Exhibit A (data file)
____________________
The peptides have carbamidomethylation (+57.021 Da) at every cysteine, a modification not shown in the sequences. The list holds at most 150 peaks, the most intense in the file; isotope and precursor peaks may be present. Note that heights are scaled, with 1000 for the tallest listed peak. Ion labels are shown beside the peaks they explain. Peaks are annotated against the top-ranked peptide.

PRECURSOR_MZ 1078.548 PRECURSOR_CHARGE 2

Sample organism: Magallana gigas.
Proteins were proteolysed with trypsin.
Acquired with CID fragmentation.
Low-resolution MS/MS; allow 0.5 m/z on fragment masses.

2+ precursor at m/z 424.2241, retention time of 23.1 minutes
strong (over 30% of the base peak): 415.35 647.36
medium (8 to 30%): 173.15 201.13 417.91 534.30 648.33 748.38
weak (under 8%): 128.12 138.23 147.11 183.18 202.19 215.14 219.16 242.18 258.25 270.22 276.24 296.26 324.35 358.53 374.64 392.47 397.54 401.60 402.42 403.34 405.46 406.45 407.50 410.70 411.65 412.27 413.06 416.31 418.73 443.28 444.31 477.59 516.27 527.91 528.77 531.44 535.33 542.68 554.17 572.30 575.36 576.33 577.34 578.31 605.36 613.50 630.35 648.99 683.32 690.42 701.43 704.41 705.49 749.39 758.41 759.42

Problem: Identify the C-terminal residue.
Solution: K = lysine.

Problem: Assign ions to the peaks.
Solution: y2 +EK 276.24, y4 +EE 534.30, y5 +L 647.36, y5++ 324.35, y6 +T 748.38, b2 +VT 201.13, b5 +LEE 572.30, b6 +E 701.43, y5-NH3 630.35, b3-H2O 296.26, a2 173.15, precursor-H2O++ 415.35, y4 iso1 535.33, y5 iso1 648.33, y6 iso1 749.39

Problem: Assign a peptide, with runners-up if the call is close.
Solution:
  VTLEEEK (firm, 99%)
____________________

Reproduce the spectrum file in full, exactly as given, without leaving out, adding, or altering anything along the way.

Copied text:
The peptides have carbamidomethylation (+57.021 Da) at every cysteine, a modification not shown in the sequences. The list holds at most 150 peaks, the most intense in the file; isotope and precursor peaks may be present. Note that heights are scaled, with 1000 for the tallest listed peak. Ion labels are shown beside the peaks they explain. Peaks are annotated against the top-ranked peptide.

PRECURSOR_MZ 1078.548 PRECURSOR_CHARGE 2

Sample organism: Magallana gigas.
Proteins were proteolysed with trypsin.
Acquired with CID fragmentation.
Low-resolution MS/MS; allow 0.5 m/z on fragment masses.

2+ precursor at m/z 424.2241, retention time of 23.1 minutes
strong (over 30% of the base peak): 415.35 647.36
medium (8 to 30%): 173.15 201.13 417.91 534.30 648.33 748.38
weak (under 8%): 128.12 138.23 147.11 183.18 202.19 215.14 219.16 242.18 258.25 270.22 276.24 296.26 324.35 358.53 374.64 392.47 397.54 401.60 402.42 403.34 405.46 406.45 407.50 410.70 411.65 412.27 413.06 416.31 418.73 443.28 444.31 477.59 516.27 527.91 528.77 531.44 535.33 542.68 554.17 572.30 575.36 576.33 577.34 578.31 605.36 613.50 630.35 648.99 683.32 690.42 701.43 704.41 705.49 749.39 758.41 759.42

Problem: Identify the C-terminal residue.
Solution: K = lysine.

Problem: Assign ions to the peaks.
Solution: y2 +EK 276.24, y4 +EE 534.30, y5 +L 647.36, y5++ 324.35, y6 +T 748.38, b2 +VT 201.13, b5 +LEE 572.30, b6 +E 701.43, y5-NH3 630.35, b3-H2O 296.26, a2 173.15, precursor-H2O++ 415.35, y4 iso1 535.33, y5 iso1 648.33, y6 iso1 749.39

Problem: Assign a peptide, with runners-up if the call is close.
Solution:
  VTLEEEK (firm, 99%)